This is a perfect exercise in doing away with the paperwork, picking up an audio recorder and asking the questions to bring out the voice that so urgently needs to be heard, writes Dr Maggie Haertsch.
Grief, loss, isolation and loneliness are all too common as we age. Lack of personal knowledge, individualised service and the often cited ‘person-centred care’ phrase present an equally common challenge in the delivery of meaningful aged care support. One highly effective solution is for older people and their families to record and share their life stories and aged care professionals are ideal facilitators to make this happen.
We interpret our lives through stories. Think about it for a minute. When we get home from work just how often do you recount the days’ events to a willing listener? Our conversations are full of stories, examples of life that we draw on to make a point and to help illustrate an experience in the hope that it connects us to someone. A great story resonates with us emotionally and can be remembered for a long time, just like a book or movie. The power of telling your own story cannot be underestimated and to record it could not be easier.
There are many initiatives of recording peoples life stories across aged care services. Indeed it is not surprising the powerful impact a person’s story retold can bring to a family and the staff, as explained in a study of life story telling in Victoria (read the research paper here).
“Through his story I understood what he needed, not what we wanted, it’s what he needed. It’s had a major impact.”
“If she’s agitated I try to talk about the good old days when she used to help her father with the horse and cart doing deliveries. I wasn’t privileged to that information before. It helps manage her behaviour.”
Beyond Words is a group of volunteer biographers to help document the written life stories of older people.
Aged care services like UnitingCare Ageing and Baptist Community Care have created storytelling projects – as featured in an Aged Care Channel program. Education programs offered by organisations like Timeslips in the US help to create stories for people with dementia using visual experiences from photographs enabling the freedom of their imagination to be expressed without pressure to remember stories of the past.
In their own voices
One of the most powerful ways to tell a story is through the audio recording of the person’s voice. It has the effect of a radio story where our mind is left to imagine the scenes and our emotions are touched by the tone and pacing of the voice. Audio brings a story to life and such a simple recording done as an interview can be easily captured on any smartphone voice recorder with very high quality.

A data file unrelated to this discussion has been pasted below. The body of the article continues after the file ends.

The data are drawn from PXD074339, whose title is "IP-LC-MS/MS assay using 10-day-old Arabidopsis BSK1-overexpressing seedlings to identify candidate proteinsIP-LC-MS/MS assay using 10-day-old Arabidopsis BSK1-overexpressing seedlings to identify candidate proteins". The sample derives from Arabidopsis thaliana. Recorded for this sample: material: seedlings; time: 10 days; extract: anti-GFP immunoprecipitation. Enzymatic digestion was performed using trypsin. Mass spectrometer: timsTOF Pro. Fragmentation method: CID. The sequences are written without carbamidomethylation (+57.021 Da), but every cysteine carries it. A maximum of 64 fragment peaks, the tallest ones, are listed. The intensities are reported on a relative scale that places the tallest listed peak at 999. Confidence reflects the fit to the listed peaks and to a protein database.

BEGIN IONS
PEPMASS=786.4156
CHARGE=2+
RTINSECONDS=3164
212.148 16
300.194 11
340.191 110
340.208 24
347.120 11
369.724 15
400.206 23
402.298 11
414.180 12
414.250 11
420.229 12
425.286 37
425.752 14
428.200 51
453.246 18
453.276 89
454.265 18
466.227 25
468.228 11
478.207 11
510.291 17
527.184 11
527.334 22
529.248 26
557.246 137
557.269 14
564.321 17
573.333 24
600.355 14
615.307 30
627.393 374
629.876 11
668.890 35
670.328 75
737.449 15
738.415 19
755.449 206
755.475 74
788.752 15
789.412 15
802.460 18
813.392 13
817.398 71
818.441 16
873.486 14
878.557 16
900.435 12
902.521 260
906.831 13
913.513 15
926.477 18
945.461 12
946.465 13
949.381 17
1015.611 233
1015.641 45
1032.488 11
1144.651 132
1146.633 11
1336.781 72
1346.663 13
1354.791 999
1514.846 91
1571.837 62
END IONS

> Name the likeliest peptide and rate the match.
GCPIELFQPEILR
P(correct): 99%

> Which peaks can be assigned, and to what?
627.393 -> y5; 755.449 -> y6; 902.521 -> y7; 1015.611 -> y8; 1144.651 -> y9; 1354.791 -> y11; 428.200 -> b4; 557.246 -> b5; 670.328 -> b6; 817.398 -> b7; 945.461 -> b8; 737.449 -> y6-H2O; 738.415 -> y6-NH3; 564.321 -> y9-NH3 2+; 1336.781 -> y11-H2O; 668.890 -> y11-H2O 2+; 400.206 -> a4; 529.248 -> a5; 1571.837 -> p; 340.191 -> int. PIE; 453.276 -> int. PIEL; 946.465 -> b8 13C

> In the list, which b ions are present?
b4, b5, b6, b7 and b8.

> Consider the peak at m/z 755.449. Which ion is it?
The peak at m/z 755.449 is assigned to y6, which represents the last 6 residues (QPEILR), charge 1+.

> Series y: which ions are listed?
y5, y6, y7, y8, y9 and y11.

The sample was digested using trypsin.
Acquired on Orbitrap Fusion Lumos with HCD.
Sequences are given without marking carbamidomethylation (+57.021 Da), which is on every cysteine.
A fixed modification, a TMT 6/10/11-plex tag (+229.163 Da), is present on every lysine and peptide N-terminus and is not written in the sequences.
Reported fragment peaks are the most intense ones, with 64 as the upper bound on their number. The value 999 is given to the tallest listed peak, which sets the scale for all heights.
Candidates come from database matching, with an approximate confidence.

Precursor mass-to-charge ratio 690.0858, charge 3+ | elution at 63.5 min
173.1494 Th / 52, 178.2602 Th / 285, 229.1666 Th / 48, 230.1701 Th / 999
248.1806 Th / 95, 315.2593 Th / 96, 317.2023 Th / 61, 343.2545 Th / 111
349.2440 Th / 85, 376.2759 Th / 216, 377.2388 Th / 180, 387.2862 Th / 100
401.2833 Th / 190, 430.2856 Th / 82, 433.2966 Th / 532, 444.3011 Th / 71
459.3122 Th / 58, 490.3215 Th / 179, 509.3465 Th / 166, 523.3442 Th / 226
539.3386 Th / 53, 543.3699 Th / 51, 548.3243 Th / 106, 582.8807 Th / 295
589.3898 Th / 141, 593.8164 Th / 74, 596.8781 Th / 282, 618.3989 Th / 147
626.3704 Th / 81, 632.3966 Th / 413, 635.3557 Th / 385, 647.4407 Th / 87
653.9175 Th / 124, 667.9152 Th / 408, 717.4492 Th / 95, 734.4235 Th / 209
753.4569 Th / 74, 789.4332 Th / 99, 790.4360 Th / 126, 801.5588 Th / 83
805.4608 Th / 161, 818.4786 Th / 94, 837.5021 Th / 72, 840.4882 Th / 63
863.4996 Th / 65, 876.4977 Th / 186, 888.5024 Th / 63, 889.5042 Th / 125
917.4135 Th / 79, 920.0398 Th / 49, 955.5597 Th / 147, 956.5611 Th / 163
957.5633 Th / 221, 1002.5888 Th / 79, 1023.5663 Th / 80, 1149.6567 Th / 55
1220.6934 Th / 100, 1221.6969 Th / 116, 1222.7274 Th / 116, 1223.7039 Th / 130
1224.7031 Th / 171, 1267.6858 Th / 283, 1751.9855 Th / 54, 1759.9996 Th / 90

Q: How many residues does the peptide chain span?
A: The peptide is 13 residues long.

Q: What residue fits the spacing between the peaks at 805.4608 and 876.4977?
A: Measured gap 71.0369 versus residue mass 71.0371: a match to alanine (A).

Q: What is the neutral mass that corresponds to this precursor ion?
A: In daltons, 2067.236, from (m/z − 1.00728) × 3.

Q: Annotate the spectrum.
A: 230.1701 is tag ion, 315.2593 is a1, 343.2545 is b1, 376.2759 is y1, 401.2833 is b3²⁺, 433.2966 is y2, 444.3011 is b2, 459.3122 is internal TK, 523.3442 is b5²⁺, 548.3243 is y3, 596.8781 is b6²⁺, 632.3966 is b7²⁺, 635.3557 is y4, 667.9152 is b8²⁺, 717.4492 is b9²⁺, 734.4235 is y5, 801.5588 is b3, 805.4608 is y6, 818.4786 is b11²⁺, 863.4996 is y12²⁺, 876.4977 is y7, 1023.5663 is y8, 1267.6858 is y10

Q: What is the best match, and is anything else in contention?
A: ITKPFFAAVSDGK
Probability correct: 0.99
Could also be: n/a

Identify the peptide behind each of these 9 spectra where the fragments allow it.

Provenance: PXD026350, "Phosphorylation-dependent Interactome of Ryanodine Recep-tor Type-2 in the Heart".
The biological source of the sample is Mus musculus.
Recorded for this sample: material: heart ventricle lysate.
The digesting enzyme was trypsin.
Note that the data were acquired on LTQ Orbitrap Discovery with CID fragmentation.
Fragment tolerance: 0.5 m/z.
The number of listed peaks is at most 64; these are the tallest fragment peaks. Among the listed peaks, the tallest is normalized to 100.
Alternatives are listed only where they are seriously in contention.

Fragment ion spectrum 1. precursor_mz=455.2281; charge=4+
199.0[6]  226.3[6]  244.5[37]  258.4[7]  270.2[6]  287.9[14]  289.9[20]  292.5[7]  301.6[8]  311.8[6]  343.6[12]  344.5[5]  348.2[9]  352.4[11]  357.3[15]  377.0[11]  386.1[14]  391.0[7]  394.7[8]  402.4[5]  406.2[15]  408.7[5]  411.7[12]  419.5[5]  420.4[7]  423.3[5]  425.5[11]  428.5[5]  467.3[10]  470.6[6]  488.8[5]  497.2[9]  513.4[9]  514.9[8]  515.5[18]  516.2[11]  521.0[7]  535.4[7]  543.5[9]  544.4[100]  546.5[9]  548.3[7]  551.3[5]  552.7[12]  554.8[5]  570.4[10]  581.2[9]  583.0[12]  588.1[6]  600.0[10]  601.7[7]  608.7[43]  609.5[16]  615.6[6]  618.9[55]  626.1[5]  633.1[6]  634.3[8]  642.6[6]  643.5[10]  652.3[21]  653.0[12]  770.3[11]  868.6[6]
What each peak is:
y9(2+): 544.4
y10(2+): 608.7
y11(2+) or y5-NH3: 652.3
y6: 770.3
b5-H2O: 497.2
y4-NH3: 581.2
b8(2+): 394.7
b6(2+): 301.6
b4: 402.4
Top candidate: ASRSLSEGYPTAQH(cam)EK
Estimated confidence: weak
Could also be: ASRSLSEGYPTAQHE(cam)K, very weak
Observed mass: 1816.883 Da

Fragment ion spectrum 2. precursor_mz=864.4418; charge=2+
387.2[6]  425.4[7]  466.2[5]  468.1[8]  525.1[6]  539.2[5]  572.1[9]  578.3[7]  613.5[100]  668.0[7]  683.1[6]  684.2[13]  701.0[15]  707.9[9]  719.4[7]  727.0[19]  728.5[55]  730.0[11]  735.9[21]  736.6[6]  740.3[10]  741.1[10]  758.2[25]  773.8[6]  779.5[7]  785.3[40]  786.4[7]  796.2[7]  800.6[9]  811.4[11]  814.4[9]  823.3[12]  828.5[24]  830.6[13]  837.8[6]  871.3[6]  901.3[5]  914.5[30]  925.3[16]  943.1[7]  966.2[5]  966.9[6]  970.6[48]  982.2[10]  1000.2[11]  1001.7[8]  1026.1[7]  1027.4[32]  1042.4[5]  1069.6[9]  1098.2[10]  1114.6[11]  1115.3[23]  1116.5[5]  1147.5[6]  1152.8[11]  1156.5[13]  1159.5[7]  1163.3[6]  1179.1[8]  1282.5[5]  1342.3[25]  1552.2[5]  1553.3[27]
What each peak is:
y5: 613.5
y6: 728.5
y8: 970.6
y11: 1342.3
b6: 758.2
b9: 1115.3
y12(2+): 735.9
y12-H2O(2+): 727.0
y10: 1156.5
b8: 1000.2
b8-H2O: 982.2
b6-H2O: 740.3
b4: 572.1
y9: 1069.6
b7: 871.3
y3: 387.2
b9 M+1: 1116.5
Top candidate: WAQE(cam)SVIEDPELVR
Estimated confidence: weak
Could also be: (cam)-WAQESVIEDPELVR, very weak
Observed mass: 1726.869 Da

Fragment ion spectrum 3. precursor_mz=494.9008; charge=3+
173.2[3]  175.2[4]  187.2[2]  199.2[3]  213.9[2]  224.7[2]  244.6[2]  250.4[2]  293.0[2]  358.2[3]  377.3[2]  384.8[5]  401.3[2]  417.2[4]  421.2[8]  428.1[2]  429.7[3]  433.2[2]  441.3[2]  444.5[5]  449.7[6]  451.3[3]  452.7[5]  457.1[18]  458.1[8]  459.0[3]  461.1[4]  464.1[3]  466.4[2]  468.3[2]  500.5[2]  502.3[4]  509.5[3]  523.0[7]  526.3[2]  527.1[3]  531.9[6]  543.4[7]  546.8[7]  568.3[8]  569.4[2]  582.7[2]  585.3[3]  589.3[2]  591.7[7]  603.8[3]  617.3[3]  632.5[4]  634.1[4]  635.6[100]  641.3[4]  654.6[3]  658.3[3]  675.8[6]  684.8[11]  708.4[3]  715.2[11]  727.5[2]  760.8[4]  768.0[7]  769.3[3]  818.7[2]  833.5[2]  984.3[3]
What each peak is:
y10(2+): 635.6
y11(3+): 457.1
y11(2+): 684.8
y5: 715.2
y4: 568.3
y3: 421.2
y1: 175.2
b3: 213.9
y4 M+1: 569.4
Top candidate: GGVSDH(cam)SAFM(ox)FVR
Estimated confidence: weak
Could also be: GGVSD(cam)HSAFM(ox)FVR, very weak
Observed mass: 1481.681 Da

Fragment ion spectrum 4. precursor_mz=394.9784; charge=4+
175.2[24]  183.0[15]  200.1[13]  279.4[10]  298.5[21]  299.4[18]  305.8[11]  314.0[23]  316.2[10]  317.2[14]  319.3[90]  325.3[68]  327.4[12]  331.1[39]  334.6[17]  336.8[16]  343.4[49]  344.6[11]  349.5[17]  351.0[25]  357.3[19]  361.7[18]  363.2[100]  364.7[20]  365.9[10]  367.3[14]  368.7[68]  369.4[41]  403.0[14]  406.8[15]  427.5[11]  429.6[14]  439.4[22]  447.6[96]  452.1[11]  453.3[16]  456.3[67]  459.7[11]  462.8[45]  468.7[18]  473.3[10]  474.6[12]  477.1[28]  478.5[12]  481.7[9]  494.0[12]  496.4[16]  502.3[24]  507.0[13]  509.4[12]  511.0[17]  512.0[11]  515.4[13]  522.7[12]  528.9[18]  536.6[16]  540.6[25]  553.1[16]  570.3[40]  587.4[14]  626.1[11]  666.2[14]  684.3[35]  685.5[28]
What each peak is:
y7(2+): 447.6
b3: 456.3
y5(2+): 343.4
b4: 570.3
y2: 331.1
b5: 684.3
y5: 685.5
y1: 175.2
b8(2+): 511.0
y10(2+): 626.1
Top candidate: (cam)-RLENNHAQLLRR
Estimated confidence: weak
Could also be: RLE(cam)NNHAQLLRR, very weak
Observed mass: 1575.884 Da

An impressive organisation is on a mission to record the stories of every day people throughout the US. With every copy made of the interview a second is lodged in the national archives so that people learn firsthand about their family members for generations to come. Story Corps has recorded close to 100,000 stories since they started in 2003 with a recording booth in New York’s Grand Central Terminal. This powerfully passionate TED Talk by the founder Dave Isay gives us all an important call to action. Imagine the possibilities if every person in an aged care service has an audio recording prepared early enough before dementia progresses. Think of the questions you would ask, the connection that could be felt and the memory of that person preserved.
If you are stuck on what questions to ask, Story Corps have very helpful guides (available to read here). The empathy that develops through listening to a person’s story can only serve us better to truly respect that person as an individual, to be cherished and cared for, connecting the human spirit of a long life lived.
This is a perfect exercise in doing away with the paperwork and picking up an audio recorder and start asking those questions to help bring out the voice that so urgently needs to be heard.
Dr Maggie Haertsch is executive director and CEO of the Arts Health Institute, a non-profit organisation working to improve lives through the integration of the arts into all aspects of health and aged care environments.
Australian Ageing Agenda is media partner of the AHI.